The Democratic Alliance has consolidated its hold over municipal government in the Western Cape by winning outright control of at least five more councils and increasing its share of the vote in others.
Although it did not win any council outright, the Congress of the People was set to act as kingmaker in a number of municipalities where the ANC and DA were neck and neck.
Larger councils, such as the formerly ANC-controlled Saldanha, went to the DA, with a resounding 60% of the vote, while the DA also won Knysna for the first time, with more than 50%.
A number of other councils were hung. They include Swellendam, where the DA won a marginally larger portion of the overall vote to take four seats, while the ANC also won four and the African Christian Democratic Party held the balance of power with one.
As results of the local government elections streamed in it became increasingly obvious that this election was becoming a war between the African National Congress and the Democratic Alliance. The Mail & Guardian asked smaller parties what they thought about the possibility of coalitions and if they thought South Africa was becoming a two-party state.
The Laingsburg municipality was also hung, with three seats going to the ANC, three to the DA and one to Cope. In Cape Agulhas, incorporating Bredasdorp, the two big parties won four seats each, with the sole remaining seat going to independent candidate Dirk Jantjies.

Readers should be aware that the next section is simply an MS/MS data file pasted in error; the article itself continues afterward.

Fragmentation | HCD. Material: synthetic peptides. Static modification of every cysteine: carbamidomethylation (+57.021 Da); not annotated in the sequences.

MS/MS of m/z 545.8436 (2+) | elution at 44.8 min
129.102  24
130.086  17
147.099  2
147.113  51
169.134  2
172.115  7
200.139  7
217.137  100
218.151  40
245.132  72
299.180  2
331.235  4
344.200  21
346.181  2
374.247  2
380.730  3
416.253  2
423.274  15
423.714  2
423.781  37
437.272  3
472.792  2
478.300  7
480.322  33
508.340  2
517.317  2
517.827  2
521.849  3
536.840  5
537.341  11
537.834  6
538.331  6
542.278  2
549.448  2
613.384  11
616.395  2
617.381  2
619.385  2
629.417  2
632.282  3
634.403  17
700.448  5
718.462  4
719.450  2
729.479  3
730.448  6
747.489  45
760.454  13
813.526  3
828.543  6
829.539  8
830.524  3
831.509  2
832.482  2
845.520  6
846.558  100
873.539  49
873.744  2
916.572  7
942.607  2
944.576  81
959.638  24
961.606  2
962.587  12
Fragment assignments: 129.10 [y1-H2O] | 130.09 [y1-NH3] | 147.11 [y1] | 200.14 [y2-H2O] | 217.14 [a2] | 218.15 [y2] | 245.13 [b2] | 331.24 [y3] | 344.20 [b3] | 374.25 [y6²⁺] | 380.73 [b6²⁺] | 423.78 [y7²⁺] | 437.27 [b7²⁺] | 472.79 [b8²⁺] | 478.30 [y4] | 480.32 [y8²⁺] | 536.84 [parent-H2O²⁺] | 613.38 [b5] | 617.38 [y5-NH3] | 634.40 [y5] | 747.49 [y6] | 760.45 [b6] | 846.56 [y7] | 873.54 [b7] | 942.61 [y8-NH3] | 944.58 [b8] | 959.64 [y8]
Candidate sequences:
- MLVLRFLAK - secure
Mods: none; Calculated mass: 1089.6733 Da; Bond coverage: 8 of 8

In the Bitou municipality, which includes Plettenberg Bay, six seats went to the DA, six to the ANC and one to Cope. In Prince Albert, where the two big parties have taken turns to rule in recent years, the Karoo Gemeenskap Party squeezed in to take the lead.
James Selfe, federal chairperson of the DA, said all potential coalition partners would be carefully considered, with the focus remaining on partners with similar values. The party had, however, improved its outright hold over municipalities, going from five previously to more than 10 of a total of 30 in the Western Cape. Early results indicated a relatively high voter turn-out of 65% across the province.
Theewaterskloof, recently ranked as one of the country’s worst-performing municipalities by ratings agency Ratings Afrika on the basis of financial and operational indicators, remained in DA hands.
The Langeberg municipality, where the ANC leads the ruling coalition, remained a tight call, with 11 seats going to the DA, seven to the ANC and the balance of five seats going to Cope, the People’s Democratic Movement, the Western Cape Community and the Civic Independents.
In the coveted Drakenstein municipality, formerly under ANC rule, the DA took 56% of the votes and 35 of the 61 council seats.
Marius Fransman, the deputy minister for international affairs, who headed the ANC’s provincial campaign, told the Mail & Guardian that the results were in line with expectations, given the problems that his party had faced in the province. Hit by factionalism and infighting, the ANC was late out of the starting blocks in campaigning for the province. “We knew we started with our backs against the wall,” Fransman said.
It was clear that smaller parties and the level of independent activity in the province were here to stay, he said. And with many hung councils, there would be “a lot of debate before we forge relationships”.
Fransman said that the ANC had succeeded in its aim of holding its support base and re-energising local structures. The campaign had helped re-unify the party on the ground, and the choice of Tony Ehrenreich as ANC mayoral candidate in Cape Town had been part of this objective.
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